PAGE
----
Studio Tour: Matt Strieby

Today’s guest post is from Matt Strieby. Matt has contributed a few articles to the site, including his article on using the Yiynova tablet on Windows, and his review of the Samsung Galaxy Tab S3.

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Having enjoyed reading about Krishna’s studio tour, I was inspired to write a post touring my own set-up. Although a studio is largely a personal space crafted around the tastes and work habits of its occupant, it can be useful to see how someone else approaches the problem of carving out a decent work space in a relatively small space.

All the photos in this tour were taken February 3, 2018, so they represent the most up-to-date state of my studio. Like Krishna, I work from home, though my office space is a little smaller: a 10×10 bedroom (100 sq. feet). Through careful placement of all my various pieces of furniture and hardware, I find this space very sufficient for most of my needs.

So, without further ado…let’s start the tour!

Here you see a shot of the hallway leading to my office. I like to tell people I have an eight-foot commute.

These three photos will give you an overview of the space. I don’t have a Panoramic photo app on my phone, so they will have to do! I chose a warm gray for the wall color so as not to distract from my color judgments. I guess I could have left them white, but why? I’ll pan around starting with the north wall (well, roughly north, as our house isn’t aligned perfectly with the cardinal directions). You’ll see from these overview photos that at first glance my space may look a lot like “office by Ikea.” That’s partly true, but I have some custom-built pieces in here, too. More on those in a moment.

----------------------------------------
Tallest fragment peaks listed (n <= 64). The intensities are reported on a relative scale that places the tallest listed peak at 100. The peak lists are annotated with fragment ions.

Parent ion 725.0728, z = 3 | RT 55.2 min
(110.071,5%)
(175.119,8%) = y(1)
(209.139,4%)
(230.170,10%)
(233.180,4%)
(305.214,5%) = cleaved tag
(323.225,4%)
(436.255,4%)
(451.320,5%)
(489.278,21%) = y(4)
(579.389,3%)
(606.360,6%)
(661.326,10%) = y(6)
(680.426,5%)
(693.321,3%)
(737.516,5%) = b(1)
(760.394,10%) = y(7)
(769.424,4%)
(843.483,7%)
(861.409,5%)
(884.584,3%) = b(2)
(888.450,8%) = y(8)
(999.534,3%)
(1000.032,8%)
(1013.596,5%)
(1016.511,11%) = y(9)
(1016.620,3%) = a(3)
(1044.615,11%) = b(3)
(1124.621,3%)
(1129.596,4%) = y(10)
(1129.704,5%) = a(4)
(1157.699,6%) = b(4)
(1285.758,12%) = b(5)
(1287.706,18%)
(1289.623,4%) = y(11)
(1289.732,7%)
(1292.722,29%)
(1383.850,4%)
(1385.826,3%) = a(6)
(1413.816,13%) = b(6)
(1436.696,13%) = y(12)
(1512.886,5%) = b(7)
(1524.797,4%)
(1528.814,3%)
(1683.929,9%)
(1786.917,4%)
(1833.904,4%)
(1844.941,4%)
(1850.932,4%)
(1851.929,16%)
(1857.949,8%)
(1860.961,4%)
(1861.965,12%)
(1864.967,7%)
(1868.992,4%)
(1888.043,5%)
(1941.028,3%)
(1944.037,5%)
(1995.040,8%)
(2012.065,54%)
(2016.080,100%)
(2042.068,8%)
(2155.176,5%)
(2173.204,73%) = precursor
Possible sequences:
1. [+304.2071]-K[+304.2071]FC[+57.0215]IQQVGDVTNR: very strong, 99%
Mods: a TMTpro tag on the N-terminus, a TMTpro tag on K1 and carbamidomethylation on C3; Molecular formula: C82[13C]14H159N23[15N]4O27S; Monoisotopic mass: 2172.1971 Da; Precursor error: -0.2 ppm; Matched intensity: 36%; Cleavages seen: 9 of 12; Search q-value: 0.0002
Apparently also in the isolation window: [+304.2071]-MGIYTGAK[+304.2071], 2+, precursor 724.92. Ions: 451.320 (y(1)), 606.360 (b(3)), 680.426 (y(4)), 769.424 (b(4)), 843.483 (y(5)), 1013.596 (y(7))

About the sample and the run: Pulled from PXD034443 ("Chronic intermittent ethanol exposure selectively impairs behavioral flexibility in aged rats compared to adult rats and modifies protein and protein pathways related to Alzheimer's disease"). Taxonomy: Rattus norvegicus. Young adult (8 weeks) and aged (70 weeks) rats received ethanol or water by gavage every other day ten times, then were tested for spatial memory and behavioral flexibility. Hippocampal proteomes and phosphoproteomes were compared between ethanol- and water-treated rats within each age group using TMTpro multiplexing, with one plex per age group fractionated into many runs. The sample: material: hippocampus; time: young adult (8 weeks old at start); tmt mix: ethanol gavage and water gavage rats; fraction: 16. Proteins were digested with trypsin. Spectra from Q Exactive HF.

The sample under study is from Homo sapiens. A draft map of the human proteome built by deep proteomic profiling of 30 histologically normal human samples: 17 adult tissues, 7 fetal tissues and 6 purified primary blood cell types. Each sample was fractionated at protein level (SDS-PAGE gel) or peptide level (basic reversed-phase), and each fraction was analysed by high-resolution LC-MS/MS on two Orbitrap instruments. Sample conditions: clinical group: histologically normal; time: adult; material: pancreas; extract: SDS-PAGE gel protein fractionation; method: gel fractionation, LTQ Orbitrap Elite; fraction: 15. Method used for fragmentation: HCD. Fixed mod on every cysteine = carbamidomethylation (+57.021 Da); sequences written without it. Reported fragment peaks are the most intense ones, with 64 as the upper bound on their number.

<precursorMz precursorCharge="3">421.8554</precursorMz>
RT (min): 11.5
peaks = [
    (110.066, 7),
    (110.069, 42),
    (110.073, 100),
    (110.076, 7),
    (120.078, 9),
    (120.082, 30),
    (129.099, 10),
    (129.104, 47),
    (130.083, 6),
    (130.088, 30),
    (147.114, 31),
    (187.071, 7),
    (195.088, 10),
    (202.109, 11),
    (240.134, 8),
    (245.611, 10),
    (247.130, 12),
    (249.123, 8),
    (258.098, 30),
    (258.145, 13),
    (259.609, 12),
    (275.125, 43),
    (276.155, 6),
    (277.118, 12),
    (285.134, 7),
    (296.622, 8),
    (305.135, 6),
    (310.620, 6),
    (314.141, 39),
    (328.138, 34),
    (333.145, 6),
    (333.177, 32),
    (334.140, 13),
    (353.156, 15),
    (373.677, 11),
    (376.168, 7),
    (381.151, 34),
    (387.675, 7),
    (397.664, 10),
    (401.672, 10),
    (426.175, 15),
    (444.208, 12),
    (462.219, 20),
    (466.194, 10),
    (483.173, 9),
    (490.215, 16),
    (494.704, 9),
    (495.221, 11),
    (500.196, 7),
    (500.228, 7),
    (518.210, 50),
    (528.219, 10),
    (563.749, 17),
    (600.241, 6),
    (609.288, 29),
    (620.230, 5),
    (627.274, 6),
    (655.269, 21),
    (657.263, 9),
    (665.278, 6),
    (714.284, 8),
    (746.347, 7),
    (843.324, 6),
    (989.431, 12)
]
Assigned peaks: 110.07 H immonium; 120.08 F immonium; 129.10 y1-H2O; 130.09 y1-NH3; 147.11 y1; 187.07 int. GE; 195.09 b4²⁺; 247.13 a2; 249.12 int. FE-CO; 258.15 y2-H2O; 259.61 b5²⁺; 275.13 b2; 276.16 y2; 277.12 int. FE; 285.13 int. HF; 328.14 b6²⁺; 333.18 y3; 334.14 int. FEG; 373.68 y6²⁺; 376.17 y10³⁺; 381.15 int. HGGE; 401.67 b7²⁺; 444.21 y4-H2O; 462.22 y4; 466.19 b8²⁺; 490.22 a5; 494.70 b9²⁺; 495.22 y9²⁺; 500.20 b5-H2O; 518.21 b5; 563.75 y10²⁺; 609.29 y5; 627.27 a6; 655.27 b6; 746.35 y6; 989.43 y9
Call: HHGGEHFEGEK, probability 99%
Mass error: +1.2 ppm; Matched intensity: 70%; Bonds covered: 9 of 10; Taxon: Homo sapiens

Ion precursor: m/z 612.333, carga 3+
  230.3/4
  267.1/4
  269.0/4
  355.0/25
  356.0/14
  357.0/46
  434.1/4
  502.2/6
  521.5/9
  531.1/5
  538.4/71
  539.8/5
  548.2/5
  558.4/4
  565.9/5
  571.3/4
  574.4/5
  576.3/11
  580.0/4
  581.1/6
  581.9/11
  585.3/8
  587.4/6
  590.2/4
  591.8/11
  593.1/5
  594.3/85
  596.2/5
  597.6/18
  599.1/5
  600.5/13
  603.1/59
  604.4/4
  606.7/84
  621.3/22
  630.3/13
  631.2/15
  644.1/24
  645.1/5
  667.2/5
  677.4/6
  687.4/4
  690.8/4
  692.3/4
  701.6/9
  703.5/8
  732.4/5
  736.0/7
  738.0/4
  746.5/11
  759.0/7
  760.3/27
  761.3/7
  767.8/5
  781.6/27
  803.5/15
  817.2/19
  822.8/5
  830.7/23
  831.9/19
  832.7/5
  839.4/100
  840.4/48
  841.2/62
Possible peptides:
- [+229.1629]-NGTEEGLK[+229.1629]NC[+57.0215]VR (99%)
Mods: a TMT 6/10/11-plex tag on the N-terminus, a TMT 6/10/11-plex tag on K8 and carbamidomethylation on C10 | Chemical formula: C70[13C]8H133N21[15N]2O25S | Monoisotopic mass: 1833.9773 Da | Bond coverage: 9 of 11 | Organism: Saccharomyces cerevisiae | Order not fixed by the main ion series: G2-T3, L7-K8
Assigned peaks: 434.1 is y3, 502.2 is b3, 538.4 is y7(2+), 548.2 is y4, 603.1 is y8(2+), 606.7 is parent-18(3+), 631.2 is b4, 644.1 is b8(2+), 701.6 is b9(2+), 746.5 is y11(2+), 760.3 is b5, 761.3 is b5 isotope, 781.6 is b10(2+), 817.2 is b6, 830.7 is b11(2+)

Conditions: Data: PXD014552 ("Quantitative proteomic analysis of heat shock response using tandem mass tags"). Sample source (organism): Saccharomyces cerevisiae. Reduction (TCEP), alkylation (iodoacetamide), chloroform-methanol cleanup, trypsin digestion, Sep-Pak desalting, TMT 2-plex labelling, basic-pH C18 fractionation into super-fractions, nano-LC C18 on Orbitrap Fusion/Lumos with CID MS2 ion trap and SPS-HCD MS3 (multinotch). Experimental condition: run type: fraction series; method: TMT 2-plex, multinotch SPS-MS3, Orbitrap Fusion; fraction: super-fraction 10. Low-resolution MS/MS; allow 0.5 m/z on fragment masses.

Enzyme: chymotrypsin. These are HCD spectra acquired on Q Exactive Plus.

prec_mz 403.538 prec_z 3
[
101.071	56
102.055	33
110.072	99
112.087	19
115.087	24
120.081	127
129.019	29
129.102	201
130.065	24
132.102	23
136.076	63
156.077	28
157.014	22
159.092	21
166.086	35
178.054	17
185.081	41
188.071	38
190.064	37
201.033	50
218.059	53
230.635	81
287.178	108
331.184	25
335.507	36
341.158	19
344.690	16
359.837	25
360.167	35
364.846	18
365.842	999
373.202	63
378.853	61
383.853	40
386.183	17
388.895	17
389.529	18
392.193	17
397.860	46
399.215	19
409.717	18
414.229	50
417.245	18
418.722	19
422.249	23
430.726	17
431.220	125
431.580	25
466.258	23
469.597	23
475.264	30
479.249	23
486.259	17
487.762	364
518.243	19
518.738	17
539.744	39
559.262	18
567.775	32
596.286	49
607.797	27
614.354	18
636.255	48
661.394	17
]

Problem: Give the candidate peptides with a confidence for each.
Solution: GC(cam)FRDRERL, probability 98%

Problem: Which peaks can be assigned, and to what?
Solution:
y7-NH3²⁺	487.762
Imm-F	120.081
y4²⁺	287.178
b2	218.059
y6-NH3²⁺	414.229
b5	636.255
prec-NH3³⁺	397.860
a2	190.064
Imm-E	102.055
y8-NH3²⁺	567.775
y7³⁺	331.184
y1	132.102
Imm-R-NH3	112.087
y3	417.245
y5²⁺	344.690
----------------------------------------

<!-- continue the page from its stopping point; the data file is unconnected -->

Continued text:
The main work table for my computer hardware is an Ikea-made wrap-around corner unit. It consists of three pieces (two wings and a center corner piece). At less than $200, this was very economical solution with lots of real estate. Sure, it took forever to assemble (I think there were about 52 little screws just for the legs alone!), but I’m very happy with the results. It’s sturdy, looks stylish, and I like the dark finish.